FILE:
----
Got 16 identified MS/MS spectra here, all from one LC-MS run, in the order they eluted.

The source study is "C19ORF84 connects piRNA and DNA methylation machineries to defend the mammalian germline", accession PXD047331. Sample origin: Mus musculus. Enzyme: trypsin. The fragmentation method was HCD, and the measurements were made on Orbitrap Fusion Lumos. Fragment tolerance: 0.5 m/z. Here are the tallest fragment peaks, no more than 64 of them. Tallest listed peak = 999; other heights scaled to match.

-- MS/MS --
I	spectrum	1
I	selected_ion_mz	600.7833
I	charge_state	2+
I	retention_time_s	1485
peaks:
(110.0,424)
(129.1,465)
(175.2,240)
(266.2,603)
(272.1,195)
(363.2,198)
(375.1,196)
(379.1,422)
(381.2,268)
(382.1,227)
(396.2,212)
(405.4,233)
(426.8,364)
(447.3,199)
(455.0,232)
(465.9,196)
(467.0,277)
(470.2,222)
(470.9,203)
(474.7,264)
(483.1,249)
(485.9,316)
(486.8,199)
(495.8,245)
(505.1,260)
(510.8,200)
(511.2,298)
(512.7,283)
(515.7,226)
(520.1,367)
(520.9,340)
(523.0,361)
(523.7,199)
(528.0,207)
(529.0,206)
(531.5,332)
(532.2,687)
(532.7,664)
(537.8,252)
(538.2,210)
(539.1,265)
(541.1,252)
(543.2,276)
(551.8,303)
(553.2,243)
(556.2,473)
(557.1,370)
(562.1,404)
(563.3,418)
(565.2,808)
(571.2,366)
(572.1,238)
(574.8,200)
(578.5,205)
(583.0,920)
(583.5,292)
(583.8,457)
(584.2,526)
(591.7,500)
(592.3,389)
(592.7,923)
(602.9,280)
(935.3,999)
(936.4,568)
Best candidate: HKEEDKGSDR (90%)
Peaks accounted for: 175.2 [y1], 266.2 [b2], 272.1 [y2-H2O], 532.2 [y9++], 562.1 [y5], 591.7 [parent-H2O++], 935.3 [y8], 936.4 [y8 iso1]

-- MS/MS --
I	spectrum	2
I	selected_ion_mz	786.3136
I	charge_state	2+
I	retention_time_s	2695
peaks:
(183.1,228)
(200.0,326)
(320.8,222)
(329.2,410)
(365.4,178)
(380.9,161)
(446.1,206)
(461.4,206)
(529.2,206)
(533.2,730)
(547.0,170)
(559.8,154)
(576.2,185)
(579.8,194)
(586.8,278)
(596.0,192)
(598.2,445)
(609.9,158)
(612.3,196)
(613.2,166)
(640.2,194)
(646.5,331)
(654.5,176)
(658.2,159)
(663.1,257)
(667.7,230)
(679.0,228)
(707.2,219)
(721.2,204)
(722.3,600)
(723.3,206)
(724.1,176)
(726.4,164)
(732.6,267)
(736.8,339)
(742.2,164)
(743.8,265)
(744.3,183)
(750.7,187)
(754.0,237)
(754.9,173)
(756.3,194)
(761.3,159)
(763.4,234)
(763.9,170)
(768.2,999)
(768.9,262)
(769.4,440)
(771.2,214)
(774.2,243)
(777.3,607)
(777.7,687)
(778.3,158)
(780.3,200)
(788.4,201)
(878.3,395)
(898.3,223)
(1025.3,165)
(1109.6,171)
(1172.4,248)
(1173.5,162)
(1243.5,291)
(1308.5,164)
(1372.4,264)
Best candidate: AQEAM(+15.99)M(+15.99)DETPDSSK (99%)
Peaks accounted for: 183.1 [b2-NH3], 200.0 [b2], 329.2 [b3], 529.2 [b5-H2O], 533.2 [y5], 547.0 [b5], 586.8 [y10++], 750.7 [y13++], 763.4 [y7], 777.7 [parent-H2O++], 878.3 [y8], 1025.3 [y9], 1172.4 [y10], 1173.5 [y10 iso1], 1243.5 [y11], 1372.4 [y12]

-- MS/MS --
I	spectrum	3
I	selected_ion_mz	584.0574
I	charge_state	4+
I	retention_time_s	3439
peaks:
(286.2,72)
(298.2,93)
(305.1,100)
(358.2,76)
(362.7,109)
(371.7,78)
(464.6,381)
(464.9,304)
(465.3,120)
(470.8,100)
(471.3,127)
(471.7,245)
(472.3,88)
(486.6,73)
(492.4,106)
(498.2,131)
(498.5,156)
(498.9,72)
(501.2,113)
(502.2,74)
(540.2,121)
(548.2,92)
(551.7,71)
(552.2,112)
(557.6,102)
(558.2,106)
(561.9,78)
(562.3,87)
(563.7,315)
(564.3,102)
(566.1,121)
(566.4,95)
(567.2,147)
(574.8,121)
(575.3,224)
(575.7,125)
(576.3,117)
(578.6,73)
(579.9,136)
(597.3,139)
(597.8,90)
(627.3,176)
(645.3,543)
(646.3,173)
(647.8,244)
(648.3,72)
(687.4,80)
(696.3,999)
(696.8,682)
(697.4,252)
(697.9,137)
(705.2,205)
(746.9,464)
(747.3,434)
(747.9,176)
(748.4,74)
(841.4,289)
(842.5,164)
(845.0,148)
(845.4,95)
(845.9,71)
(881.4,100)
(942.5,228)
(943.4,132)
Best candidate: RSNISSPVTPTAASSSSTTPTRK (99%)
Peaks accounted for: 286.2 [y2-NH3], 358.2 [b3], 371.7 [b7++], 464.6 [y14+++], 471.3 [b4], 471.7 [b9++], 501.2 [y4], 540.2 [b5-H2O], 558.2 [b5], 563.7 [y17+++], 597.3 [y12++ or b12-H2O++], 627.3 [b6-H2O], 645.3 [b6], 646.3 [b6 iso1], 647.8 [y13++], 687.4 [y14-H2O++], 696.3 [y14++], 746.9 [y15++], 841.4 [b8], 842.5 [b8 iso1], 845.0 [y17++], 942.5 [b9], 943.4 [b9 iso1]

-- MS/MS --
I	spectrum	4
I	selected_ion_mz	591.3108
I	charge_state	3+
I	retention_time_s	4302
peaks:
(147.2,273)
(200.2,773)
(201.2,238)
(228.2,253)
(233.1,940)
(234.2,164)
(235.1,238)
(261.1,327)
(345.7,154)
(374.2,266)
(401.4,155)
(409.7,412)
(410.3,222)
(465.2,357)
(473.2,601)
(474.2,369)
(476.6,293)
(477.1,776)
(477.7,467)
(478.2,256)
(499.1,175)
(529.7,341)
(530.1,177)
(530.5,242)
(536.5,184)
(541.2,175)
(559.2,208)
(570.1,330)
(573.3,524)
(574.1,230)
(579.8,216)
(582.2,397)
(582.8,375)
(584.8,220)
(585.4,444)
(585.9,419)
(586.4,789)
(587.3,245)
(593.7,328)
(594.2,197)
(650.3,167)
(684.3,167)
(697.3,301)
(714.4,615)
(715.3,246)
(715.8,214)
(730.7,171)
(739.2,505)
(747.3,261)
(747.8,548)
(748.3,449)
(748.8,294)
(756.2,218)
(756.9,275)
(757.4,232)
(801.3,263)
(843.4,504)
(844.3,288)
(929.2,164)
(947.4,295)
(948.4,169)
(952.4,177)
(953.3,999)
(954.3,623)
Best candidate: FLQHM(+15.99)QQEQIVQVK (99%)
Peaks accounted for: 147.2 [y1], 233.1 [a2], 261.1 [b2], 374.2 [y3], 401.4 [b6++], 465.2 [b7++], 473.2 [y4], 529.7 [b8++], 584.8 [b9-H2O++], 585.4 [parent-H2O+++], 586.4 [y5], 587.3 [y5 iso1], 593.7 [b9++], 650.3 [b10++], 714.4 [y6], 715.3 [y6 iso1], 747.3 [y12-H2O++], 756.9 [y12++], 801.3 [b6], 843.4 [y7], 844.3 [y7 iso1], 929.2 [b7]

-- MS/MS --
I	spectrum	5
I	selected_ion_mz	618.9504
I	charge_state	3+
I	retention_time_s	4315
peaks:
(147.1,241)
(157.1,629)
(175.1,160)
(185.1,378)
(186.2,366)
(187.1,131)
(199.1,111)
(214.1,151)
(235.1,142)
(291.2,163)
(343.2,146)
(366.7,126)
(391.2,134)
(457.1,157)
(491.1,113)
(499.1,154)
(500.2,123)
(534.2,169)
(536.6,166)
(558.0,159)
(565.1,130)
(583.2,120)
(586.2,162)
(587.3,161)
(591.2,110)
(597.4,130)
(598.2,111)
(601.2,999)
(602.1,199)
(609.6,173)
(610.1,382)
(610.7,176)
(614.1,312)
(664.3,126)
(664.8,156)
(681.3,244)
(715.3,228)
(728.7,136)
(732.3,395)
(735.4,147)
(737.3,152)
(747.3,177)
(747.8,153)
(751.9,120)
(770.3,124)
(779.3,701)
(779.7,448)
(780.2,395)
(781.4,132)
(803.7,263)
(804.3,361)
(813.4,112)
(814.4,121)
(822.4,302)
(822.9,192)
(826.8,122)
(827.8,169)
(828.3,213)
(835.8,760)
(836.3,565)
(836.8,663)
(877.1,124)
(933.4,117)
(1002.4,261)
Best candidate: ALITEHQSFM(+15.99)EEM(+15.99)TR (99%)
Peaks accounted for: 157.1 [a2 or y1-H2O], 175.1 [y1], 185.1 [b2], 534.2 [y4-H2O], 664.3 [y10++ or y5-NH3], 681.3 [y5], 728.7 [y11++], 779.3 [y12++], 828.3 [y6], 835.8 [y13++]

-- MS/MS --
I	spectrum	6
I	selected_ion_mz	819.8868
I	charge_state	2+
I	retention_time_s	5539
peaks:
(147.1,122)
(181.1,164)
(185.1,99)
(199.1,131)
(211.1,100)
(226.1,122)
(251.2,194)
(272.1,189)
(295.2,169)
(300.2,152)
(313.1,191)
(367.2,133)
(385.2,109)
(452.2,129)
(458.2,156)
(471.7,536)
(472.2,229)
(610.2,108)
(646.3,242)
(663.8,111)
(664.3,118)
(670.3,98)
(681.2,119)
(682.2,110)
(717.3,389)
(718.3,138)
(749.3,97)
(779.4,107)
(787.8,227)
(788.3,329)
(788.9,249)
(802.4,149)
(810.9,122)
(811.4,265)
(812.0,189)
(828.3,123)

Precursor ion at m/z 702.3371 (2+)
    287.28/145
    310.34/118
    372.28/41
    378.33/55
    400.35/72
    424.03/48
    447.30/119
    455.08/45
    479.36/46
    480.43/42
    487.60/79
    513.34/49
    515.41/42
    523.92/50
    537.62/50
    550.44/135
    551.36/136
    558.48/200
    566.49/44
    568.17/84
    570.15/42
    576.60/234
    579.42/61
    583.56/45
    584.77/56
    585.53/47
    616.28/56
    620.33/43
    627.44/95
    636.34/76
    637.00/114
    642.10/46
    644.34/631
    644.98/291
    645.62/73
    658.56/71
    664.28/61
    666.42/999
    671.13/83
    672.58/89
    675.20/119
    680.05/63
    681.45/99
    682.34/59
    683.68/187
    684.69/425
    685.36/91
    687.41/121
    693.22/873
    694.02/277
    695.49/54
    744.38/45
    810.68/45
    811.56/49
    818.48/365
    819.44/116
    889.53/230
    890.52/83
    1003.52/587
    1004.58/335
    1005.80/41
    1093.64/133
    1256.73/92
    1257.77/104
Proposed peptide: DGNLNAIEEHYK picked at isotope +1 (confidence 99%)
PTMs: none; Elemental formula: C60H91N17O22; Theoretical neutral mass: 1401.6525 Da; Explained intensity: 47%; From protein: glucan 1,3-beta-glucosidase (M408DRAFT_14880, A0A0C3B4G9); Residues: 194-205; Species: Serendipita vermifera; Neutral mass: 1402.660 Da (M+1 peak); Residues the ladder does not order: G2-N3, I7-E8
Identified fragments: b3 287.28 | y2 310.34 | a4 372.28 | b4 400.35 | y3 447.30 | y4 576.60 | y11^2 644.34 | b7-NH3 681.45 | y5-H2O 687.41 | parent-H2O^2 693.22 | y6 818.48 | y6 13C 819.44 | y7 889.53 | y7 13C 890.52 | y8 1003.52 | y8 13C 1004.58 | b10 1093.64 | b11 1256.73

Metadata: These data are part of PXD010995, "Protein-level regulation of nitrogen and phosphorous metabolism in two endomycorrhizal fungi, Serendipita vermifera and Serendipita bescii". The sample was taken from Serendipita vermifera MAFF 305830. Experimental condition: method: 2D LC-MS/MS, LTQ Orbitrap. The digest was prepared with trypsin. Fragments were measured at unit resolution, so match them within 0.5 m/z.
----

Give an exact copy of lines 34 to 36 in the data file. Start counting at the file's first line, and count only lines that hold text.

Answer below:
(510.8,200)
(511.2,298)
(512.7,283)